Celebrating Chicago’s starring role in filmmaking history

StoogesFrom the Saturday, March 3, editions of The Daily Journal (Kankakee, Ill.) and The Times (Ottawa, Ill.) …


With the 90th Academy Awards taking place on Sunday night, all eyes are on Hollywood this weekend – especially Hollywood’s own, as it rarely has eyes for any place else when it comes to celebrating contributions to film.

But did you know that Chicago has its own rich history when it comes to movie-making? It dates back to 1907 when a pair of aspiring movie moguls named George K. Spoor and Gilbert M. Anderson founded Essanay Studio and produced a film called “The Hobo on Rollers” starring their janitor.

In 1908, Essanay moved north to Uptown, where it become a silver screen powerhouse, launching the careers of a number of stars and even attracting the talents of perhaps the nation’s biggest one: Charlie Chaplin, with whom it produced 14 comedic shorts.But Chicago’s connections to movies hardly stop there.

The man behind the Man Behind the Curtain

Featuring ornate statues of the Tin Man, Scarecrow, Cowardly Lion, Dorothy and Toto, Oz Park is tucked in the heart (and, I suppose, the brains and courage) of Chicago’s bustling Lincoln Park neighborhood.

More than a century ago, though, L. Frank Baum – the author of “The Wonderful Wizard of Oz” – lived just a few miles west of the area.

In 1891, after the failure of his newspaper in Aberdeen, Dakota Territory, Baum moved his wife and four sons to Chicago, where he took a job reporting for the Evening Post. Nine years later, Baum published his legendary book, which in 1939, two decades after the author’s death, became a legendary movie.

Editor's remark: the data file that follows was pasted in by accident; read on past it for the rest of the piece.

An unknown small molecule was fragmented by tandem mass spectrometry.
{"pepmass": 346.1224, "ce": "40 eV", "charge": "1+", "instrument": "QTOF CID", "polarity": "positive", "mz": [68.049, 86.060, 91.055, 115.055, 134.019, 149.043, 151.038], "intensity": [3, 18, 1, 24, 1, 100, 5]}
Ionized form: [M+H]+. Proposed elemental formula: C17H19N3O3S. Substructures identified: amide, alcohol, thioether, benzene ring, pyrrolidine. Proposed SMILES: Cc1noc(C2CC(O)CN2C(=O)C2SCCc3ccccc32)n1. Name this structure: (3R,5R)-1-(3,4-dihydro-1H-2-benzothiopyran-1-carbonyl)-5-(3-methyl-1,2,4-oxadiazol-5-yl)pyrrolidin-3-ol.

Disney’s Original World

Walter Elias Disney might have made his name in California and Florida, but the founder of the Mickey Mouse entertainment empire started in Chicago.

On Dec. 5, 1901, Walt Disney was born in a home at 2156 N. Tripp Avenue on the city’s West Side. In 1906, his family moved to Missouri, but then returned to Chicago in 1917. That year, Walt began his freshman year at McKinley High School and enrolled in night courses at the Chicago Art Institute, where he honed his illustration skills.

Today, the Walt Disney Magnet School sits near the Lake Michigan shoreline in Chicago’s Uptown neighborhood.

Downlow on the Uptown

Speaking of Uptown, Chicago’s Uptown Theatre is something else.

Or, at least, it used to be.

Located on the corner of Lawrence and Broadway avenues, the Uptown opened its doors on Aug. 18, 1925, billed as boasting “An Acre of Seats in a Magic City.” Following a 200-float parade and a grand ball, more than 12,000 people stood in line hoping to be part of the first audience in the mammoth, 4,381-seat film house.

In the decades after, however, the Uptown – listed on the National Historic Registry – fell into disrepair. It’s been closed to audiences since 1981, and requires tens of millions of dollars to bring it back up to code.

Despite its closure, the Uptown has still been used as a location for movies, including “Backdraft” and “Home Alone 2,” which turned the theater’s lavish five-story lobby into a giant New York toy store.

Birth of The Stooges

You likely know the Three Stooges. But did you know that the legendary slapstick trio originally got together in Chicago?

Back in 1925, brothers Moe and Shemp Howard met violinist-comedian Larry Fine at Rainbo Gardens, a popular entertainment destination in Uptown (everything happened there) where Fine was working as a Master of Ceremonies. Impressed with his shtick, the Howard brothers invited Fine to join their Vaudeville troupe.

In 1932, Curly, the youngest Howard brother, replaced Shemp as a Stooge, and comedic film history – as well as countless eye gouges – was born.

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